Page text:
Keeping it short and sweet, here is another simple, easy tip you and your team can do to make the holiday experience a better one for your customers.
GIVE THE COINS BACK FIRST
If you’re a regular, you know this is a HUGE pet peeve of mine. It shows both a lack of caring and a lack of training when the cashier hands me the bills first and then dumps the loose change onto my already occupied hand. The coins inevitably spill and now I’m wasting time on my hands a knees for a couple dimes.
The best thing you can do is teach your staff to “Count Back” the change.
The second best thing you can do is to at least have them place the coins in the customer’s hands first, followed by the bills.
Please, please, please teach and do this. Not only will you avoid those awkward hands-and-knees moments, you’ll subconsciously make your customer’s day (or in my case, you would consciously make my day and I would probably let out a rebel yell of joy!)
PS Yes, I do think it is a big deal. There are little things that have bigger meaning. This is one of training and caring. A cashier taught the right way instills far more confidence than one who is bumbling around and making you drop stuff.
Since your time is tight, now through December 21st I’m keeping these blog posts short and simple with tips, tools, and techniques that make a difference.
Here is tip #5
START CLOSING AT CLOSING TIME
Yes, you’re tired. Yes, these are long days and you want to go home. Yes, waiting until closing time to wash the counters, count the change, empty the wastebaskets, etc. will make you have to stay a few minutes later.
Yes, your last customer of the day deserves the same enthusiasm as your first customer of the day.
Make it taboo for anyone on your team to mention how tired they are. This is your moment to make hay. This is what your whole year has been built around. You’re supposed to be tired at the end of the day. Just don’t let it show.
Treat the last customers with the same enthusiasm as the first customers. Don’t go around the store closing things down and making them feel unwelcome. Instead think of them as the icing on your sales cake and give them the red carpet treatment.
Even if you have to fake it.
It not only pays now with bigger sales at the end of the day, it pays down the road as a customer treated well is more likely to come back than a customer treated like a nuisance.
PS I was guilty of this far too often. It is the one mistake I wish I could go back in time to fix. Yes, they are long days for you. Have you ever considered it has also been a long day for your customer? Treat her with kindness and enthusiasm and not only do you get the sale, you just might make her day.
We had two warehouses in our store. We called them “Warehouse #3” and “Warehouse #5” Yeah, I know.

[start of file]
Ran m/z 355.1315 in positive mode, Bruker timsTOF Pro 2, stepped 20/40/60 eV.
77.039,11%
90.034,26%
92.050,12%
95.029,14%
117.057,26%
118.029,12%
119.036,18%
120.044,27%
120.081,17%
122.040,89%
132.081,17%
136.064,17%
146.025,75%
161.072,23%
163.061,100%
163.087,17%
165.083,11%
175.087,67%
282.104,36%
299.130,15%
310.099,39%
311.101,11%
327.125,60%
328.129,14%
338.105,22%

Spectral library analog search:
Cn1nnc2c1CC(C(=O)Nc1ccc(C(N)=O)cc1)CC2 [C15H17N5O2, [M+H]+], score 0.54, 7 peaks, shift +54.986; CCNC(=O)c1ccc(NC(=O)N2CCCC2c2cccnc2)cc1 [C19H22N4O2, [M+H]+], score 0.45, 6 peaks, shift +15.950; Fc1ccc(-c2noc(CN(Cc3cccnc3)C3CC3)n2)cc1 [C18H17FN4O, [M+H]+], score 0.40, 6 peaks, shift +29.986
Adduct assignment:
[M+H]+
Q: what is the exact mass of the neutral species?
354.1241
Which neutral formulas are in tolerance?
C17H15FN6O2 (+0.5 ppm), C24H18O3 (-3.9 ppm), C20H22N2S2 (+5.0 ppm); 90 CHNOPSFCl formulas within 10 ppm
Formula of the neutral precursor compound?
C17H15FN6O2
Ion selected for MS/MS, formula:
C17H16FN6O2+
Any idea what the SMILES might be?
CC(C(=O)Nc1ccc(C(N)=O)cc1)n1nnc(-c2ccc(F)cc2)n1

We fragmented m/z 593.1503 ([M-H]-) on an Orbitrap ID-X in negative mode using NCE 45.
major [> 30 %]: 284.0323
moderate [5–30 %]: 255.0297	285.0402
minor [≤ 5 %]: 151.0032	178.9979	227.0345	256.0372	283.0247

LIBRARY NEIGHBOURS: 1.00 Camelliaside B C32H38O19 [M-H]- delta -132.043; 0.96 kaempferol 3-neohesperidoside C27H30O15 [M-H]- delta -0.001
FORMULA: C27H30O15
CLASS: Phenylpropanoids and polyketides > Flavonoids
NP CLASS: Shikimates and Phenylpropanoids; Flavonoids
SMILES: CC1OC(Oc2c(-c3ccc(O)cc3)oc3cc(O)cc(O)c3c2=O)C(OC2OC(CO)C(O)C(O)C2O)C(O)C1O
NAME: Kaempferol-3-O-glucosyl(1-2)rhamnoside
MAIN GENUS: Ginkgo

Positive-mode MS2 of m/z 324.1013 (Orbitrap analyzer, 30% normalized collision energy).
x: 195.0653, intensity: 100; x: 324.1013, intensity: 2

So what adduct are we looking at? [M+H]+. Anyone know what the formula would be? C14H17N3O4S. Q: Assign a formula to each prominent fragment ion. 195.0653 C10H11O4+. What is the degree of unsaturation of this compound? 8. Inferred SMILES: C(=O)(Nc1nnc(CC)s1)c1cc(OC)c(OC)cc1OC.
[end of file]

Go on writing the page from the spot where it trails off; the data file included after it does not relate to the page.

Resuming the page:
Those names actually made sense based on our phone paging system. The first warehouse was button number 3 on our phone system. The second warehouse – created when the store expanded in 1972 – was button number 5 in the system.
Since the front line staff called those warehouses as often as they visited them, the names made sense.
We also had six numbered doors on the back side of the building. Door #5 was where we sent customers to pick up large, bulky items like Little Tikes and Step2 products or baby furniture. Door #5 was located in Warehouse #5.
A long time ago all of our warehouse aisles were also numbered. Because of reconfigurations, only one aisle number remained. You guessed it … Aisle #5.
Aisle #5 was in Warehouse #3. Aisle #5 was the “junk draw” of the Toy House. All the shelving odds and ends ended up in Aisle #5. When something needed to be put back in the warehouse temporarily, it went to Aisle #5.
My new staff regularly was.
Every year I would ask my staff for a new name for Aisle #5. I would even have been happy with “junk drawer.” But every year they said don’t change it. It will be too confusing.
There are still people in town who call the mall on the north end of town Paka Plaza even though it changed its name to Jackson Crossing twenty-eight years ago!
We are resistant to change. We don’t like change. We cling to the old even after change happens.
So how do you change the things that need to be changed?
Tweaks are easy. Explain why the change is better/easier/faster/more-customer-friendly and everyone will jump on board fairly quickly.
Wholesale changes need buy-in.
Wholesale changes need key employees leading the charge or being the cheerleaders for the change. You need your managers and assistant managers on board. You need your veterans on board.
If you need to make wholesale changes such as completely revamping a policy, changing your hours and/or days of operation, or adding in a new POS system, you need to identify your key people, not by their role (manager, assistant, etc.) but by their likely position regarding the change. You need to know …
Who will be most resistant to the change
Who the change will affect the most
Who will be the most happy for the change
Unless change is a constant in your particular business, your elder statespeople will most likely be the keepers of the we’ve-always-done-it-this-way flame. You need to sit down with one or two of them and have a conversation before you announce the change. In that conversation, don’t ram the new way down their throats. Instead focus on the problems the old way causes. Get them to buy-in on the old way being “broken” first and they’ll be much more open to new ideas.
The employees most affected by this change are your next group. You don’t have to meet with them before (although it helps to have a similar conversation like you had with the previous group), but you do need to meet with them after you announce the change. You need to sit down with them and tell them you understand how much more difficult this change will be for them than the others. You need to tell them what you’re planning to do for them to help them through the transition.
The third group is who you want to call on when you announce the change. Get them to give their input right away and their positivity will infect the rest of your group. They will become your head cheerleaders.
Follow this blueprint and you will have much quicker and better buy-in by your team. You’ll still have some trials and tribulations. You might have an employee or two who won’t adapt well to the change. You might even have to fire someone over this.
You will likely also have a dip in productivity while you go through the transition to the new procedure. That’s okay and expected. You’re in business for the long run, remember?